The Hotline Miami series, with its synthwave/retrowave-drenched soundtrack, has served as a potent musical discovery engine for me, as well as undoubtedly many others. Remarkably, that extends to songs and artists that never even appeared in the games.
Just as true in 2017 as it was in 2013, check the YouTube comments to any video of thing song, and one thing you’re guaranteed to see is some variation of “OH YEAH this was my jam in Hot Wheels Turbo Racing!!!” And yup, just like them, that’s how I first heard of this one.
This past Thursday, practically out of nowhere, television and streaming platform Hulu released their app for the Nintendo Switch. As far as I am concerned, this could not have come at a better time.
Back in the plastic instrument glory days of music gaming, DJ Hero was a boldly weird experiment that focused on multi-song mashups and scratching routines. The first game, with a mix that does the latter, gave rise to one of its genre’s best boss battles.
It’s been eventful recently, to put it lightly. Friends’ wedding here, Queens of the Stone Age concert there, and oh yeah! Spending three weeks of a four-week period away from home thanks to traveling throughout the USA on account of my job!
Of all the instruments that grace music, the bass guitar may be the one that gets the least love. Such impropriety extends to its role in rhythm games as well. But occasionally, you get those few songs where the bass gets to act as the centerpiece, and at least one of them made sure to milk the opportunity for all it…
SimCity seems to always fit in some breathtaking soundtracks, and so even if I’ve never played some of the games (such as, at the original time this was written out, 4), I’ll still happily hear and enjoy its music.
Sure, one COULD simply soundtrack a video game featuring cyborg demons armed with jetpacks and shoulder-mounted rocket launchers the same way they soundtrack other video games. But where the hell is the fun in that?
Two weeks ago, I wrote about my intent to make the best of traveling for work by, among other things, bringing the Nintendo Switch along as a travel companion. Last week, I performed said travel. But there is yet more to do, and very soon at that. Like, “I’m flying back out tomorrow morning” soon.
Cromartie High School? Simply hilarious. The opening credits capture the series’ absurdity perfectly, including its eccentric choice of song.
Naoki Maeda was the longtime prime original musical architect for Dance Dance Revolution. On occasion, however, one of Bemani’s other in-house musicians, Yuichi Asami, would contribute reinterpretations of some of Naoki’s tracks. This is one of the highlights.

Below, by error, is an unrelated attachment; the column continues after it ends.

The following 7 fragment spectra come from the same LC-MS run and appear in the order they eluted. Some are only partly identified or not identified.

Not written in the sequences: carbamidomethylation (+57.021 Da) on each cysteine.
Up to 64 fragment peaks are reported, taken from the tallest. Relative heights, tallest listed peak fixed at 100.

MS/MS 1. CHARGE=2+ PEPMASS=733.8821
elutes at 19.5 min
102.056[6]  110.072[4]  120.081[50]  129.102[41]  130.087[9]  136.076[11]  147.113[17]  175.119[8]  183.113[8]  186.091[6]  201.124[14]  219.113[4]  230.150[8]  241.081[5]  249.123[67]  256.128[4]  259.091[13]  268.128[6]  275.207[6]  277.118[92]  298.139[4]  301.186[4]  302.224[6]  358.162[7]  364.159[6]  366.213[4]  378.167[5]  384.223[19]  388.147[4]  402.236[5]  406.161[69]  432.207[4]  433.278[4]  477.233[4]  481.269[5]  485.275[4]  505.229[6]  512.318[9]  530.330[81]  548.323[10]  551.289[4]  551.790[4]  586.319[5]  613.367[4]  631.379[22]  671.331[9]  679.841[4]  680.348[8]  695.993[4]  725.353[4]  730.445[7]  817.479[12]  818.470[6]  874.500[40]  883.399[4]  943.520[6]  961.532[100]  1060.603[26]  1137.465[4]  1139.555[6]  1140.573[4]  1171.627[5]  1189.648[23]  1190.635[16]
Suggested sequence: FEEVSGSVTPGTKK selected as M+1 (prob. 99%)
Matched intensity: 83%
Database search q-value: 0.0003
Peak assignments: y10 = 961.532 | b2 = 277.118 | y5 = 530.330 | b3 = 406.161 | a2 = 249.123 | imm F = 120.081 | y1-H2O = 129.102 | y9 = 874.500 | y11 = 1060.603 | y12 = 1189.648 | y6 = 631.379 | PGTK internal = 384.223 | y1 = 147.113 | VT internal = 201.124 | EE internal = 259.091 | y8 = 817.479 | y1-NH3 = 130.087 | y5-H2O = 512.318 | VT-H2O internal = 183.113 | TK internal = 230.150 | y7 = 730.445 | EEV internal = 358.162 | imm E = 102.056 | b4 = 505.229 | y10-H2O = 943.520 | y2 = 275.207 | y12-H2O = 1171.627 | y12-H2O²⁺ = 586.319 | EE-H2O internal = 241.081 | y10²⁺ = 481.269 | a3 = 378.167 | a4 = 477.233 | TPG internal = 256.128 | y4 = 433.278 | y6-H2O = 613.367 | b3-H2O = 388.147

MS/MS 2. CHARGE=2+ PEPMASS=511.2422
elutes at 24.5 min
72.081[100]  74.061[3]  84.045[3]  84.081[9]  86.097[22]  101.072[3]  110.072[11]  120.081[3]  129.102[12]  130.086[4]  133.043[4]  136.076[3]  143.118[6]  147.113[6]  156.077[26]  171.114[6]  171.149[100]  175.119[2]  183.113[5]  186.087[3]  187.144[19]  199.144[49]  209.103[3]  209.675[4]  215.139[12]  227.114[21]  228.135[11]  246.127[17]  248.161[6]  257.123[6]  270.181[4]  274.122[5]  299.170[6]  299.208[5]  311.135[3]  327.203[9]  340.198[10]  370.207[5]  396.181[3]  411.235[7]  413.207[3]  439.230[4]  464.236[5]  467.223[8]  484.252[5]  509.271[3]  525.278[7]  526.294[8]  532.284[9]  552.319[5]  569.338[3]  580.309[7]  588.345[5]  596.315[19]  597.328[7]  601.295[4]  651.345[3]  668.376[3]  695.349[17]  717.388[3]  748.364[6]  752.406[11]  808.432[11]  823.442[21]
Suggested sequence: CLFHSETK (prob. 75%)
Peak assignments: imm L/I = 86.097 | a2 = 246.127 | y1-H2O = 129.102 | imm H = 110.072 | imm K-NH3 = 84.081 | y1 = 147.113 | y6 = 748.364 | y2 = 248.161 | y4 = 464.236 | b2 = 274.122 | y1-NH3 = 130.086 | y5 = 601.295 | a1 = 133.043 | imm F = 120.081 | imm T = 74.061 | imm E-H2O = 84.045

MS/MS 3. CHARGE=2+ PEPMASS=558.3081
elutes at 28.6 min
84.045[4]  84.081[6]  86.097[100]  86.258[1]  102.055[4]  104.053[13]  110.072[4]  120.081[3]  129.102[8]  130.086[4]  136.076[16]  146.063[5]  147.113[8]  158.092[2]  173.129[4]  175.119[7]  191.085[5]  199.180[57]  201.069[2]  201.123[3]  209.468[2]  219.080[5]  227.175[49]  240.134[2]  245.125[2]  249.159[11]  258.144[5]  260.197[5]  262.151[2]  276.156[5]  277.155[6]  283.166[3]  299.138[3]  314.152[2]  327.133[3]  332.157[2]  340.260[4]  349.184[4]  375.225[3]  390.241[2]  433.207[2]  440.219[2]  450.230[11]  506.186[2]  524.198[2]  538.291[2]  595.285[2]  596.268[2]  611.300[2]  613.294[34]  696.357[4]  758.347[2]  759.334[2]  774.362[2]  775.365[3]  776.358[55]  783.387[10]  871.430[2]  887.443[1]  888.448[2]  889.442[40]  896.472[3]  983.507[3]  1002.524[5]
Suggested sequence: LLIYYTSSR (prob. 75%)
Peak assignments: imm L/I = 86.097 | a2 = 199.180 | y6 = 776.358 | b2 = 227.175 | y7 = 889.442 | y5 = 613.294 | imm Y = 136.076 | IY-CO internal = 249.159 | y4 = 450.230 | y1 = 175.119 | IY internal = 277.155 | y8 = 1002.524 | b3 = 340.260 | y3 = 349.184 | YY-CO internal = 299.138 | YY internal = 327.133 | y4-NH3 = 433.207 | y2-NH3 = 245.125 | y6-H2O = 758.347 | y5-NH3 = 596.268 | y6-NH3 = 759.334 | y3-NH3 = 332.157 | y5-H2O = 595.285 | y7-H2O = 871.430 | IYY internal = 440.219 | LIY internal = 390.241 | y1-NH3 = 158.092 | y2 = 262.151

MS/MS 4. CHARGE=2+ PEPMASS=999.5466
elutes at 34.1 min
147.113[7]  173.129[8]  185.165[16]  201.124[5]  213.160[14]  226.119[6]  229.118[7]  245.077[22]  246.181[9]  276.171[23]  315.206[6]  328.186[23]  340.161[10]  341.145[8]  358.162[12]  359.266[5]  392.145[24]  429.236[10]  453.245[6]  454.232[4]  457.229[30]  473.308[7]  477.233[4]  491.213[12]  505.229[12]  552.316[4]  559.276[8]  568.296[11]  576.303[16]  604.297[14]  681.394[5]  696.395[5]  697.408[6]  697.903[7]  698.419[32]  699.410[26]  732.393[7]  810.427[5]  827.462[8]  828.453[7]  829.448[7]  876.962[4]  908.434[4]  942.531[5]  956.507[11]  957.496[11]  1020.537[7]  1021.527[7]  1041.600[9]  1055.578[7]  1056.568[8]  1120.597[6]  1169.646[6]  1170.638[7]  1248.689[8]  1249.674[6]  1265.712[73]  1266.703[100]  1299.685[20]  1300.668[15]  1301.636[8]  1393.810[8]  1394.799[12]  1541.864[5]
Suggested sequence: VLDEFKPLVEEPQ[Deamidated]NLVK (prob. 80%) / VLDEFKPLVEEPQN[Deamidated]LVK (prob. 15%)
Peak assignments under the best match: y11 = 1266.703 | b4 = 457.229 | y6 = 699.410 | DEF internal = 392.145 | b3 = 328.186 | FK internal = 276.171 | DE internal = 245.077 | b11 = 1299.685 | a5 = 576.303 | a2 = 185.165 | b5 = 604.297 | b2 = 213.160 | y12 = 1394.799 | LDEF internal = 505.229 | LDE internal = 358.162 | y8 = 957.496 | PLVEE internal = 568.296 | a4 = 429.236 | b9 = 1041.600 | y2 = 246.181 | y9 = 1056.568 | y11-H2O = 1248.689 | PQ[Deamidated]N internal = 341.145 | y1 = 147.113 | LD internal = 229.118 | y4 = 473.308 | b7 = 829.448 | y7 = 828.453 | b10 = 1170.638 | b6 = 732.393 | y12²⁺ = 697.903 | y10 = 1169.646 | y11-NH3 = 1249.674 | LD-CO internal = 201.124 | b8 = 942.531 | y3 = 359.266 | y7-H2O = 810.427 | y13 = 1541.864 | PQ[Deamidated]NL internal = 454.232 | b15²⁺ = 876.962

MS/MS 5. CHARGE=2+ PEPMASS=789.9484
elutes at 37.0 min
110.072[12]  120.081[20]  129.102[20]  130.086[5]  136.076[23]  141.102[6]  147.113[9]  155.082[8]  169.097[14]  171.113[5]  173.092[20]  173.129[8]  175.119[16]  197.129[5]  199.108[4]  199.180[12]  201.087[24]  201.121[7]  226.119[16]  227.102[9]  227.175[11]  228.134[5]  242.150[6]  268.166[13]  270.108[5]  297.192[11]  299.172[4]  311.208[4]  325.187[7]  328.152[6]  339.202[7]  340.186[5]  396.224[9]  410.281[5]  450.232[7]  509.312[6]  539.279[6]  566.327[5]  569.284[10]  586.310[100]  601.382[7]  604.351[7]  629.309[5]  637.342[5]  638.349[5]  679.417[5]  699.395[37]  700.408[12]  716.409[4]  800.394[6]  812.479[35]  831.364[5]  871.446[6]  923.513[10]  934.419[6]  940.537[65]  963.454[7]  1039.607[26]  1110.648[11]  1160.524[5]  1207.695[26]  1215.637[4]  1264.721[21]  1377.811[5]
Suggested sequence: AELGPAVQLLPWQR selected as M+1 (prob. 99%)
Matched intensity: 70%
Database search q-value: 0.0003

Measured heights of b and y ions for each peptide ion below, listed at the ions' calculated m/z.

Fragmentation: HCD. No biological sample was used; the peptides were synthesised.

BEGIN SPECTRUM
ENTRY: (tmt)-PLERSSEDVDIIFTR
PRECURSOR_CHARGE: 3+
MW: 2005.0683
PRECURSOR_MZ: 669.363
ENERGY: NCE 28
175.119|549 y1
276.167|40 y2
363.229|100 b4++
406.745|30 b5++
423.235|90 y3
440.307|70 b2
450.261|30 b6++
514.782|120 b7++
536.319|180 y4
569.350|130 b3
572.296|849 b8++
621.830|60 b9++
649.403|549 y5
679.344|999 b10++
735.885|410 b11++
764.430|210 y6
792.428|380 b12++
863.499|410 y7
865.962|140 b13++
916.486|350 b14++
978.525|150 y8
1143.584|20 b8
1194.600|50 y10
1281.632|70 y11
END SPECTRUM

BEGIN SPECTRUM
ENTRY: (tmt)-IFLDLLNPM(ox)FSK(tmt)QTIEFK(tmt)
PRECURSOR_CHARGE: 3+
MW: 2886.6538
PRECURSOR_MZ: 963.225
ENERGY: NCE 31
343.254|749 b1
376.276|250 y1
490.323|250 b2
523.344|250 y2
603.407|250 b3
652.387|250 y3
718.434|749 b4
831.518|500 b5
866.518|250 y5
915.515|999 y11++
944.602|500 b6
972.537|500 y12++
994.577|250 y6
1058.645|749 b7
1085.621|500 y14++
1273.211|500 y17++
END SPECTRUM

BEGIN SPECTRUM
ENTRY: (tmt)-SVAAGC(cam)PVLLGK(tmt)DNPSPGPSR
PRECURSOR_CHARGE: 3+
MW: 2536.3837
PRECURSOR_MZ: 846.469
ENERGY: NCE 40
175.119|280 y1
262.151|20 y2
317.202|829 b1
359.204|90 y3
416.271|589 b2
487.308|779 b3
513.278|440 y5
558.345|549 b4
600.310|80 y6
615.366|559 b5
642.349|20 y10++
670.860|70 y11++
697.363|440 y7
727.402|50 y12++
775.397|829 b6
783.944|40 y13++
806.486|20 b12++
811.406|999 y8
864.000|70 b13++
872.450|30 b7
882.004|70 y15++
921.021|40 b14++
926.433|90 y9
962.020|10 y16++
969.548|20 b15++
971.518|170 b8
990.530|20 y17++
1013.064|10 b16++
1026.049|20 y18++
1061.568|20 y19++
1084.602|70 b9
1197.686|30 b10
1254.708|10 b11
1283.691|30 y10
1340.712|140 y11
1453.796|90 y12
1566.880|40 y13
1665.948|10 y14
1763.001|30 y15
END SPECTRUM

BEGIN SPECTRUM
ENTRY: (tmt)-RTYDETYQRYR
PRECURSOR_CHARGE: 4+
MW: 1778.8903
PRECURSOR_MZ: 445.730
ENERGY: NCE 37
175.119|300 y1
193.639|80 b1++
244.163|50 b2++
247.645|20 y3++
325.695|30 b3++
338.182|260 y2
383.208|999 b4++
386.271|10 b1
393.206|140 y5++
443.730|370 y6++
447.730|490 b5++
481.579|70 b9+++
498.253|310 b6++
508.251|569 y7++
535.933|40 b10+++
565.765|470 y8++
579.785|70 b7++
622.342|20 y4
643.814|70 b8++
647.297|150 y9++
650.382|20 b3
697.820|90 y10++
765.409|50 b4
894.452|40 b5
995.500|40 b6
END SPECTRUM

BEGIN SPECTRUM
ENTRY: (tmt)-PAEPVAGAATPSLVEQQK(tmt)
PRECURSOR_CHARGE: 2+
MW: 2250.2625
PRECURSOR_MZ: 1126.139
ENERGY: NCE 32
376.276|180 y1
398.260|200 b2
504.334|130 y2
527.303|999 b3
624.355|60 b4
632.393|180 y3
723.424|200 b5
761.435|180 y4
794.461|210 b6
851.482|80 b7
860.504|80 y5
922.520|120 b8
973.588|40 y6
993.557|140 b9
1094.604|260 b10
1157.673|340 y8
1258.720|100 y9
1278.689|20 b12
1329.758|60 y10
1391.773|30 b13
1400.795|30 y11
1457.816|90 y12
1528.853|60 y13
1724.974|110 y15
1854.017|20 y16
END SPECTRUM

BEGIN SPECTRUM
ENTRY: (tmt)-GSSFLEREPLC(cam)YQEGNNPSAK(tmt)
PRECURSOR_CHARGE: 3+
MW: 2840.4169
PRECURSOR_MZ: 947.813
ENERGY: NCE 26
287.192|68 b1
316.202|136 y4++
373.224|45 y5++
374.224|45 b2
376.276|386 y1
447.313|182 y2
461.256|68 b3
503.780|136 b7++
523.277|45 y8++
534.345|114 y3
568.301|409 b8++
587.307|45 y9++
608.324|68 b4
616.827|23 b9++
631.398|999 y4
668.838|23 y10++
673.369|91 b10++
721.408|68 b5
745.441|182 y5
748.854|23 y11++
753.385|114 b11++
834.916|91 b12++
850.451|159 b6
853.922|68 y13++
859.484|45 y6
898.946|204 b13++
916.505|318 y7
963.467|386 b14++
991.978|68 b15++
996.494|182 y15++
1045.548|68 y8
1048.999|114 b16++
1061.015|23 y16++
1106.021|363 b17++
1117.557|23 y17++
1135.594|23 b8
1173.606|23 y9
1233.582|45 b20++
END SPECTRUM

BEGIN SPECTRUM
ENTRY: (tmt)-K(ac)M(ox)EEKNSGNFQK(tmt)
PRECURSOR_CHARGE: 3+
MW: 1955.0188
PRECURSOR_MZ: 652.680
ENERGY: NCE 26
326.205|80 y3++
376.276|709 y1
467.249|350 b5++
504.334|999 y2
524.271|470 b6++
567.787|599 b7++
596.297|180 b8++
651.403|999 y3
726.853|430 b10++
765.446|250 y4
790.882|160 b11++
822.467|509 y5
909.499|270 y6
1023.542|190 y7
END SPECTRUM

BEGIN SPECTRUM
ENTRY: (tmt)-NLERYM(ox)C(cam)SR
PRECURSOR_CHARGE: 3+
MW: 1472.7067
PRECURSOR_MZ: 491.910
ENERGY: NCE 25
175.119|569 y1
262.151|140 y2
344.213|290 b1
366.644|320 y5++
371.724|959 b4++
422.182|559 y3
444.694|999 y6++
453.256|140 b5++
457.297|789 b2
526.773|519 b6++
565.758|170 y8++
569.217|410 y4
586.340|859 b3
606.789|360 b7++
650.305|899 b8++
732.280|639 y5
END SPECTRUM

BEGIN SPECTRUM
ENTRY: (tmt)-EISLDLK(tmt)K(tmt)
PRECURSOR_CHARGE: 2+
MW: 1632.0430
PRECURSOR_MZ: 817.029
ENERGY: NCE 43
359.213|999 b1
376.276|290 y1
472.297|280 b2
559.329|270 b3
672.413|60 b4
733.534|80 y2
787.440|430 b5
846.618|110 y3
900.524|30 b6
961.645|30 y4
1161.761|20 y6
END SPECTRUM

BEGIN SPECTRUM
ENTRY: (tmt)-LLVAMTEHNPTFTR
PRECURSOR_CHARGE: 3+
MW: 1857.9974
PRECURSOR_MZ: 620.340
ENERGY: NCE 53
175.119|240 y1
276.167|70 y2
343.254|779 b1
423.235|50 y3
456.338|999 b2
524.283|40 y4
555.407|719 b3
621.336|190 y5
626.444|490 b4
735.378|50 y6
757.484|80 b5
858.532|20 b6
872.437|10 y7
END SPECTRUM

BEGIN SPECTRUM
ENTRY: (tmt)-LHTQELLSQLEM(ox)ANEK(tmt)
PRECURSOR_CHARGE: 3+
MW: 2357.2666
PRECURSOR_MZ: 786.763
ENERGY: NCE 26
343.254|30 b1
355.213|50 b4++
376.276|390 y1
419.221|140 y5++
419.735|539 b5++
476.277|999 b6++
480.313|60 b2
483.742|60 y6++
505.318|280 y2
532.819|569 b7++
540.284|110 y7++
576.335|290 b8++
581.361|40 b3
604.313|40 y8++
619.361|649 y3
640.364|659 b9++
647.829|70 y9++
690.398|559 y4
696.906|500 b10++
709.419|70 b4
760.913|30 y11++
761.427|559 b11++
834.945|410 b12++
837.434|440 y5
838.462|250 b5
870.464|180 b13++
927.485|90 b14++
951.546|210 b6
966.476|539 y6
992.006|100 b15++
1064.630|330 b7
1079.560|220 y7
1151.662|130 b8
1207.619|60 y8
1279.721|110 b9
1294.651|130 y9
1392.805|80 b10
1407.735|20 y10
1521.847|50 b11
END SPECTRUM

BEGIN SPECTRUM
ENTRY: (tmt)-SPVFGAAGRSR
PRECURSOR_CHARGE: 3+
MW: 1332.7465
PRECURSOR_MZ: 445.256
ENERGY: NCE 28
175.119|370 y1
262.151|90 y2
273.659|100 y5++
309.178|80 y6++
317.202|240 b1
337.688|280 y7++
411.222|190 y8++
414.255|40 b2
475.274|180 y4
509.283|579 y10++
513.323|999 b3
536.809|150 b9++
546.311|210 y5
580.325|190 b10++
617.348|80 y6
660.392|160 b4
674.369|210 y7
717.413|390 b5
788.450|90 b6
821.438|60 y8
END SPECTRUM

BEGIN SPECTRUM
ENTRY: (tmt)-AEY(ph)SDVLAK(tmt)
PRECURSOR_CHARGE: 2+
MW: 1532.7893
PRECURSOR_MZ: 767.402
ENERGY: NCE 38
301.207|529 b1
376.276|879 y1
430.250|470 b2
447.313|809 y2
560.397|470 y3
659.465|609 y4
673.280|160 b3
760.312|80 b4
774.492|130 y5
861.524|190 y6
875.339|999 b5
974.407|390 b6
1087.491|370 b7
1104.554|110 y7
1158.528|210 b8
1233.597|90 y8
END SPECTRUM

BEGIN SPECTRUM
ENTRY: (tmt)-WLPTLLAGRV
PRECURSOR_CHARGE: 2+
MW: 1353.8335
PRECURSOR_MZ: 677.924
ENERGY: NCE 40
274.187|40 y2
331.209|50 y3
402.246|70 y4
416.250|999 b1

I am a big fan of Azumanga Daioh, and that extends to its soundtrack, because it too is wonderful. And out of a whole album’s worth of miniature toy orchestra gems, this song stands atop it all as my favorite piece.
Sometime in the next couple to few weeks, I am set to board a couple of planes for a week of work on customer premises in Dallas. It will be my first work travel trip since acquiring a Nintendo Switch, and you best believe that I intend to bring it along for the journey.
Considering how my first two exposures to the main theme of a video game series were a digital flatulence mess and an improved though still not stellar electro-symphonic version, imagine my surprise at finding out that the original from which they spawned is pretty fantastic.
Football season in the United States of America is BACK, baby!!! And so are the tweets about the New York Jets from Kotaku writer and self-avowed Jets fan Jason Schreier!
DJ SHARPNEL’s brand of otaku J-core is very hit-and-miss for me; depending on the song, it could be either noisy useless clunker or a brilliantly loopy endorphin rush. Given the context, should be no surprise where I think this one right here falls...
They were so on board and prepared for Mirror’s Edge Catalyst to be a mainstream success and the jump-off point for a new franchise, they even commissioned a theme song for their video game.
This past weekend was host to the tenth annual International Lindy Hop Championships. It is one of my more eccentric fascinations, to the point where viewing some of its events has shaped up as a personal tradition over the past several years.
So you’re booting up Command & Conquer, selected to do the GDI campaign, you’ve watched the first cutscene briefing, and the whole time rarin’ to start kicking some Nod ass. Then the cutscene ends, and poof...